Despite wanting to hang around after the show, and the breathtaking sunset (at 10pm), I exit gracefully with Maura and Joe to get some sleep.

Tuesday 6/23 Ketchikan

“You made the front page!” 

My host is very excited to see our parade on the front page of the Ketchikan Daily News. She also posted this video of the parade downtown on YouTube. I repack for tonight's ferry ride in a SMALL bag this time, since 1) it's shorter and 2) I am convinced that attempts at sleep will be fruitless - we leave at 11pm and dock at 5:30am. SERIOUSLY!

A wonderful invitation has been extended to Chautauqua. Joe Williams, Jr., former tribal president of Saxman Village, is going to lead us Where the Eagle Walks (his historic walking tour of Ketchikan). Joe's heartfelt and personal narration includes tales of old Ketchikan, in which natives were not allowed past the short tunnel downtown, north of which "colonizing" whites lived. Joe is a consummate professional storyteller and extremely funny as well. It's a wonderful afternoon with stellar weather. As we pass through the town's famed red light district, Fiona explains to 9-year old Vivian that men being "entertained" by women meant they paid to see pretty girls. Then Chuck, a local helper taking the tour with us, heps me to the phrase, "That blows like a two dollar whore." How did I survive this whole time without that in my lexicon? Annie and I lunch in an indoor mall across from a taxidermist shop (gah), then walk back to the school/camp alongside the creek we saw empty into the harbor - a huge saltwater/freshwater scenario I like to imagine teeming with salmon leaping upwards. (We're here too early in the summer for that.)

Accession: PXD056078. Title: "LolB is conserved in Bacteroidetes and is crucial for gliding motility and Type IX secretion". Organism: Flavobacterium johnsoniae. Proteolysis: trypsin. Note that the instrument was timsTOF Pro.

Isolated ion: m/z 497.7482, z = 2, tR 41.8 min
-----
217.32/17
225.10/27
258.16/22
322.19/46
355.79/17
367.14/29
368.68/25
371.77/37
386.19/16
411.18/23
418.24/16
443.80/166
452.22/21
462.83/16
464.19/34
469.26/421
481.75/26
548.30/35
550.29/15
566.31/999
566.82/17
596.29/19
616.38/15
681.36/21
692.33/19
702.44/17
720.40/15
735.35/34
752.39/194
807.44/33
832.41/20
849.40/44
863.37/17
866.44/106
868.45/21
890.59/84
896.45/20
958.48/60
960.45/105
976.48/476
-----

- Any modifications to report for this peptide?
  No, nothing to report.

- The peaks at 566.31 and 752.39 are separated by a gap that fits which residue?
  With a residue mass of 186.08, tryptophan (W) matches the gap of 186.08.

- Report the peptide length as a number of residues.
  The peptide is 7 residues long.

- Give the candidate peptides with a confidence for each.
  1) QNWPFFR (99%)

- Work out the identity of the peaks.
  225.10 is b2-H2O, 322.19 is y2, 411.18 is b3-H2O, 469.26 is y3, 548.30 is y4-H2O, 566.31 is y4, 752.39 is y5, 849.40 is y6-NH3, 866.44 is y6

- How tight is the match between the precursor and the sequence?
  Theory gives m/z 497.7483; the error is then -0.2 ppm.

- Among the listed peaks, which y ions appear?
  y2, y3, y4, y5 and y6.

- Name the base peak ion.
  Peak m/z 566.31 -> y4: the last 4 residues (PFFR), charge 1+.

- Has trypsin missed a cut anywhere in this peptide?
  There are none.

The gang(way)'s all here... at the Ketchikan  dock
Back at camp, I start the chair buckstopping - basically packing up everyone's chairs no matter where the owners or chairs are - they're too busy packing up their campsites. I run into Joey, who tears up telling me about the community show they just did at a senior center in which a specific elderly man raised himself up from his wheelchair to dance with them. An aide took Joey aside afterwards and said the man hadn't smiled in months. This happens during our community shows. It's why we're here. It's Why We're Here.

With several hours before the ferry departure, Eben and I buzz the Best Western near the dock for dinner. Eben says: A pirate walks into a bar with a steering wheel sticking out of his pants. Bartender says, "Do you know there's a steering wheel sticking out of your pants?" And the pirate says, "Arrggh! It's drivin' me nuts!"

I do believe in ferries.

The ferry to Wrangell is magical, although the aurora, sighted last night by several lucky folks, is a no-show. My search for a place to just close my eyes ends at a crazy, mod lounge with colored lights, in which Scramble, Phina, Sophie and Rio are palling around with a French guy playing the guitar. I plant my stuff, then roam the decks as if in a dream, surrounded by shadowy beauty. From 12-1am, peeps on the Solarium deck doze, and Eben, Stephen, Shine, Rod, Carey, Kym, Josh, Annie and I huddle out on the bow of this "blue canoe" (as the ferries are known to locals), singing songs and laughing and telling dirty jokes. We slowly climb northward under a sky that never really gets totally dark. Surreal and wondrous, and I want it to last forever.